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Counting World Heritage sites: #78 (Beemster Polder)

Having had my fill of boisterous city scene in Amsterdam, I spent the last few days in Netherlands driving around the country in pursuit of my World Heritage obsession – and more serene locales.

Netherlands, as the name implies, has a large portion of its territory barely above or even below the sea level. Over the centuries, the Dutch had to continuously adapt to living in – and eventually conquer – their watery environment. Several UNESCO sites in the Low Countries are a testament to that battle and conquest.

There are about three thousand polders in Netherlands, and Beemster Polder is inscribed on the World Heritage list as an exceptional example of such reclaimed land. You have to read through the description and recognize the magnitude of the task and the ingenuity of human enterprise over four centuries ago in order to truly appreciate this place. Looks themselves do not do it justice. It is certainly awfully cute and eye-pleasing, but one can say the same thing for uncounted locations in the country. The fact that in the age way before industrial revolution a barely habitable landscape was remade into what we see today is what makes this place special.

Here are a couple of views in the village of Middenbeemster, to emphasize the cute factor.

Middenbeemster, Beemster Polder, Netherlands


Middenbeemster, Beemster Polder, Netherlands

The main church in the village – called Keyserkerk, after one of its principal architects – offered me a welcome confirmation of the power of curiosity. The church is open to visitors only on weekends. I was in the area on a Thursday. Nonetheless, I walked up to the entrance and inquired of the custodian if I could take a quick look inside. The man, who appeared to be busy with cleaning up after some recent event that had taken place in the church, stopped what he was doing and graciously invited me in. He even gave me a brief historical overview of the church. One might think that he welcomed the diversion but I would also like to think that he appreciated my interest in something that is an essential part of his life.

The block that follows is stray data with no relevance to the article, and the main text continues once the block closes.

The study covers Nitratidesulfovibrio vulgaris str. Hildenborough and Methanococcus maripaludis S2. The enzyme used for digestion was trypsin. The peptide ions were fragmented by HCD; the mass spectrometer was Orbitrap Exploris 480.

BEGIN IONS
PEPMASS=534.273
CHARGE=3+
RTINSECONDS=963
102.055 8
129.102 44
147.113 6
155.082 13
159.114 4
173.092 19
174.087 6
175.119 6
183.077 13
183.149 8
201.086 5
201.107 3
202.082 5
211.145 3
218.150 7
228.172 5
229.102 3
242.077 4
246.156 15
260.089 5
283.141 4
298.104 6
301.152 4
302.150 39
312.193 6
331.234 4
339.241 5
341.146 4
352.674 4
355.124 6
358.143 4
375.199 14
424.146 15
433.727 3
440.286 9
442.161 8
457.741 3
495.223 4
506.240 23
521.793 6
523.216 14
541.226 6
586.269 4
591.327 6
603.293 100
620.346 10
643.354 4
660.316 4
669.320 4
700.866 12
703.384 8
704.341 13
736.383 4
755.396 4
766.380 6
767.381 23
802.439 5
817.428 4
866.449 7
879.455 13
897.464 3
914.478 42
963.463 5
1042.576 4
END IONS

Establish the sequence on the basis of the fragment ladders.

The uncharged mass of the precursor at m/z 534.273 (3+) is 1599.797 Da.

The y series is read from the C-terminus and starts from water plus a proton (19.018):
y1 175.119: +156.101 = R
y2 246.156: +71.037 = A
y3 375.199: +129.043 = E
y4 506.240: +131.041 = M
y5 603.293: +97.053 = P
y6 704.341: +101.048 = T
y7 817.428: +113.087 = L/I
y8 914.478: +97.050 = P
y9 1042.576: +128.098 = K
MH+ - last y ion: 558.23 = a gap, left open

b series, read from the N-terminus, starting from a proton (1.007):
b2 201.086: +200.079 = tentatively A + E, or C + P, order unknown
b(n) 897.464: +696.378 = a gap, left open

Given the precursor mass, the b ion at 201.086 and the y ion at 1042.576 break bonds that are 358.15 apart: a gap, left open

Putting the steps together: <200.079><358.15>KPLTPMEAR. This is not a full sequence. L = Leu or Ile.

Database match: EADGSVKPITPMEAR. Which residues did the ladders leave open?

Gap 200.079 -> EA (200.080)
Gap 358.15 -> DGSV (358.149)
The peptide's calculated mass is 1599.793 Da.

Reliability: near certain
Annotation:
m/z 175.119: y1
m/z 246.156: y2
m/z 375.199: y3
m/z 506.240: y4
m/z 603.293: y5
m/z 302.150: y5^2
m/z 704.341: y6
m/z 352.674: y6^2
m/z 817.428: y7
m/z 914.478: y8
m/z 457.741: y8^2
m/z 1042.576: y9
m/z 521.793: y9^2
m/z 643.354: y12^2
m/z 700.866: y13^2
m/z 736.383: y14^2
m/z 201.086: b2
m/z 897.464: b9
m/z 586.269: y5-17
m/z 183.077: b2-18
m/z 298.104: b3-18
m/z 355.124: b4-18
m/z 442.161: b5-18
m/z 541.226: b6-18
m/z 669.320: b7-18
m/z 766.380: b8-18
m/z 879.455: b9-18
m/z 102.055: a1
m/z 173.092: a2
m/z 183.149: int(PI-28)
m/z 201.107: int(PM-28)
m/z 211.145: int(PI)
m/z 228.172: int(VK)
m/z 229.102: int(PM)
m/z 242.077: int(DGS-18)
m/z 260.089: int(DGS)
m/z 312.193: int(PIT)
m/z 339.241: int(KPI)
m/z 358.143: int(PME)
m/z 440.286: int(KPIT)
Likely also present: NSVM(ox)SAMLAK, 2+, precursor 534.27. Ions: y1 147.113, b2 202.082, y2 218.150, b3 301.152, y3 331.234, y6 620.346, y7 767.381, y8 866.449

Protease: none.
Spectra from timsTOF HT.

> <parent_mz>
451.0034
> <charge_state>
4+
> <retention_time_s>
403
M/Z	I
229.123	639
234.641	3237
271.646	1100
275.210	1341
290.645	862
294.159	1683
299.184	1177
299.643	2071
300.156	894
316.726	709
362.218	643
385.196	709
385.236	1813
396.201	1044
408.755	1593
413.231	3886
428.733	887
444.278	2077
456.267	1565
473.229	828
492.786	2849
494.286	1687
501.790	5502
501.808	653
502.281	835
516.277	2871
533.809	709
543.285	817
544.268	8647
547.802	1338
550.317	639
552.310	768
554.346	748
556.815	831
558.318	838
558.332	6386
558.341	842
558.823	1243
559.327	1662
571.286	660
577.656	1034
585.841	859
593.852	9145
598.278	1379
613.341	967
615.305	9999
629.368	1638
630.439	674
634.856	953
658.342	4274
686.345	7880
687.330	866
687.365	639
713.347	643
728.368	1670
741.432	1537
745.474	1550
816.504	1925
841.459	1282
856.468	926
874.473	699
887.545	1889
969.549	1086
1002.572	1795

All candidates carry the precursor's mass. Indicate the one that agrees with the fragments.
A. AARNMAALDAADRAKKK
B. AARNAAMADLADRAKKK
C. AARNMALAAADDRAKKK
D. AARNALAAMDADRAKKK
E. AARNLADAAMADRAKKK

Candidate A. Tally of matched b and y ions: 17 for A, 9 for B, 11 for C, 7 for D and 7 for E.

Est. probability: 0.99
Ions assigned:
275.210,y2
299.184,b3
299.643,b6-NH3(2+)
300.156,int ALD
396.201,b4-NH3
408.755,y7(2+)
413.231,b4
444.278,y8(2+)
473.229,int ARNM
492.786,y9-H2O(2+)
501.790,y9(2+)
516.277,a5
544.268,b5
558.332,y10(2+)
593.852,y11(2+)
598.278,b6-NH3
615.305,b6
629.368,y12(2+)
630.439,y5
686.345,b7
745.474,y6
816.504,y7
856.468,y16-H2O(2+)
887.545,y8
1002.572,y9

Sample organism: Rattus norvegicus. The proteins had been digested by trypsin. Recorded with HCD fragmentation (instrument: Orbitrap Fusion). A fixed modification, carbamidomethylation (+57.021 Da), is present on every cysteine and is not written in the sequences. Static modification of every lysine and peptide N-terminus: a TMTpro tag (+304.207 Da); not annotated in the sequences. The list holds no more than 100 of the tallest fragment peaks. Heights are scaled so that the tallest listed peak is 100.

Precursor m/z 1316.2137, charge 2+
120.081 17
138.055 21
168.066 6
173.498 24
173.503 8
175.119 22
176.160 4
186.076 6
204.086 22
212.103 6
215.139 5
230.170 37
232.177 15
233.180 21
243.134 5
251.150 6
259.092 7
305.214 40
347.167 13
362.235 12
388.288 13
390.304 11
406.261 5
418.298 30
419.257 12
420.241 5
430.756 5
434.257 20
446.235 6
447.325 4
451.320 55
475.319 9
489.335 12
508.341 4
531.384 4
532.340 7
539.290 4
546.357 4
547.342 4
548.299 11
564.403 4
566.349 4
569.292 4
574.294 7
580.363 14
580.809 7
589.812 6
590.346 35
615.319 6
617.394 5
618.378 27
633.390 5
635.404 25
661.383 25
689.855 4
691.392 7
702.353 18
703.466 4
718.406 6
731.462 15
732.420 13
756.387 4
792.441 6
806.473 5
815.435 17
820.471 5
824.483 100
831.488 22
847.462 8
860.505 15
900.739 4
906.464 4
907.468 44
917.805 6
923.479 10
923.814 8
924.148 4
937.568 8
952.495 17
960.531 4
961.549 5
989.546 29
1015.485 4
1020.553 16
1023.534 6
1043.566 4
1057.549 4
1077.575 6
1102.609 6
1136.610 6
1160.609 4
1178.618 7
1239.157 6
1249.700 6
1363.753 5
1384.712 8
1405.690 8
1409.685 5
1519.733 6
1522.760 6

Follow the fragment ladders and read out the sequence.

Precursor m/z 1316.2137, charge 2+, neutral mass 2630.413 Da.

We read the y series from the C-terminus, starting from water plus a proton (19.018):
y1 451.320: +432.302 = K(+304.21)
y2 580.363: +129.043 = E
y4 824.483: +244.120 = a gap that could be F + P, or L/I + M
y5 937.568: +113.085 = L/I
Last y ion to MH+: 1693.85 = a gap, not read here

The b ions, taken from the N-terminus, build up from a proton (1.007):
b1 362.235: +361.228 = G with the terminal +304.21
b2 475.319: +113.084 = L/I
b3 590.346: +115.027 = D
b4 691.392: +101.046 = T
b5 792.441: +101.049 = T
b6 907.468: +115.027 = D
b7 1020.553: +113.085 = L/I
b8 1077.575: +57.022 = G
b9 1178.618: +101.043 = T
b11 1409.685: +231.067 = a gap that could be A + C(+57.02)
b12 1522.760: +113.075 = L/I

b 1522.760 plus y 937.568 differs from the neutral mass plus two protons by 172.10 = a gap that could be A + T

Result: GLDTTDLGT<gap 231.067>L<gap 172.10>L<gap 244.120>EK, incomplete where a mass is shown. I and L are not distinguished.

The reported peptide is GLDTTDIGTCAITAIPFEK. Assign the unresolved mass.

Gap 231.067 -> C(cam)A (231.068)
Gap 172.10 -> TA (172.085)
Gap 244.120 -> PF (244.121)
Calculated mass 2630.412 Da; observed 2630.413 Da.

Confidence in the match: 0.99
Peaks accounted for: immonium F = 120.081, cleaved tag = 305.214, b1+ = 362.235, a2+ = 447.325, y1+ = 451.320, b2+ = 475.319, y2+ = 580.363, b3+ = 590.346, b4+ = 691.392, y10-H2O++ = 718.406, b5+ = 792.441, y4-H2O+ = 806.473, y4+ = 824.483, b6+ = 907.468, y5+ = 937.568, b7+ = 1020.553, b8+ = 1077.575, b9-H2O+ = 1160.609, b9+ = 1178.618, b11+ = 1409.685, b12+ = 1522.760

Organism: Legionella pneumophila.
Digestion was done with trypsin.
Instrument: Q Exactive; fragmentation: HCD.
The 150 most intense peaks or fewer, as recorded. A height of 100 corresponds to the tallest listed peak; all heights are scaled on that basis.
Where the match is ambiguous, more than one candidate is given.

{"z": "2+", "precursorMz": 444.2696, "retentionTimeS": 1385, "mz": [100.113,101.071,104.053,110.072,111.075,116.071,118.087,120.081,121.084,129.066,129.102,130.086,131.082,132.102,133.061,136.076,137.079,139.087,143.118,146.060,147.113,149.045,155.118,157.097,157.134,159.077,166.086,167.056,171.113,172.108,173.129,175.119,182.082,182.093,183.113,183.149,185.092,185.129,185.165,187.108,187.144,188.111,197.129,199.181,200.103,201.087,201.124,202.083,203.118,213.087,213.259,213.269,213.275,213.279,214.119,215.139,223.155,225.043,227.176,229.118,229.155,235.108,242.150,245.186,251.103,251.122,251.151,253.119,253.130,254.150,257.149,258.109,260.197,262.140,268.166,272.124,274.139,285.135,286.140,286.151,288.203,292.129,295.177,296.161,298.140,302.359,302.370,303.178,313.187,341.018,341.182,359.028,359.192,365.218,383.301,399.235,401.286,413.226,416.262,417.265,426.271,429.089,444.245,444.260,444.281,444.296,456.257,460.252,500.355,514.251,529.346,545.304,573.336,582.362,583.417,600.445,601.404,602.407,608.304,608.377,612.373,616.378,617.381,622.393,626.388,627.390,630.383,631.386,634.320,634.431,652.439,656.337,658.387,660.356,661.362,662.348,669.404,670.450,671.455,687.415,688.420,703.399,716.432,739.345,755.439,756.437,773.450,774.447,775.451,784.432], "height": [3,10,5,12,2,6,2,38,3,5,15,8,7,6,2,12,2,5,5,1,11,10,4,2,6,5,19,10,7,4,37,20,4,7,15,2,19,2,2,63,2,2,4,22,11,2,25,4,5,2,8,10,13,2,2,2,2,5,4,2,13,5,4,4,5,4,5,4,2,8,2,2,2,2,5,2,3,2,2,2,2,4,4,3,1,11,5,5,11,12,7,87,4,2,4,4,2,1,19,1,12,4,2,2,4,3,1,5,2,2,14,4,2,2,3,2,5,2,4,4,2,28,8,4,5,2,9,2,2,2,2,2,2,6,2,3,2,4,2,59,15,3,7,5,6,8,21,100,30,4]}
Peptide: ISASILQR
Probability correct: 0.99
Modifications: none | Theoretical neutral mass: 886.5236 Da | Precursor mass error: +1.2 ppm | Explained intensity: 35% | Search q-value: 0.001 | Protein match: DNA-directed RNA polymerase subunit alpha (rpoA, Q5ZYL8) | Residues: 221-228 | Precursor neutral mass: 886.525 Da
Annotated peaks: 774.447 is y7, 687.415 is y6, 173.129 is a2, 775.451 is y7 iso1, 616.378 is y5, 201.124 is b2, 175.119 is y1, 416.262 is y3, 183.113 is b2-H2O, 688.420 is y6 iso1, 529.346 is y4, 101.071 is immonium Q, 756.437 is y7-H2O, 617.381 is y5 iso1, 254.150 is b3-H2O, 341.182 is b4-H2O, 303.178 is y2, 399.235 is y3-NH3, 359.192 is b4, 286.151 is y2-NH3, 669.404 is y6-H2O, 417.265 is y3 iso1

What happened next was entirely unexpected. As we were concluding the brief tour and I was about to step outside, I mentioned that I am a big fan of UNESCO World Heritage and that I came to the area specifically to see the polder. He responded, “You know, the best way to see the polder is from the top of the church. Would you like to climb up there?” My eyes obviously lit up and I enthusiastically exclaimed that I would love that. He led me to a very narrow and steep ladder behind the organ, told me not to forget to bolt the platform door behind me when I was done, and left me to climb the steps in solitude.

Now, believe me, no one goes up there in that church unless on specific occasions. Certainly no visitors ever do. The way up consisted of half a dozen narrow ladders leading from one level to another at a steep angle via trap doors. The place is sufficiently dark and quite dusty. A frame not as slender as mine would find it challenging to squeeze through some spaces.

But the views from the platform underneath the church spire were simply breathtaking. My limited mastery of photography cannot convey them properly. Nonetheless, here are a few shots that illustrate the planned nature of the area.

Middenbeemster, Beemster Polder, Netherlands


Middenbeemster, Beemster Polder, Netherlands


Middenbeemster, Beemster Polder, Netherlands

I cannot imagine what moved the custodian to offer me this climb up (which is clearly not something that is being offered habitually to every passerby), but if he aimed to make my day he could not pick a better present.

A couple of hours appears to be a good time allotment to spend in Beemster Polder. There are a couple of minor museums that are open on limited schedule, but the main interest is obviously in just walking in and around the village. Middenbeemster can be reached in about half an hour by car from central Amsterdam and there are also bus services that stop there.

These and a few other pictures of Beemster Polder have been added to my Netherlands album on Flickr.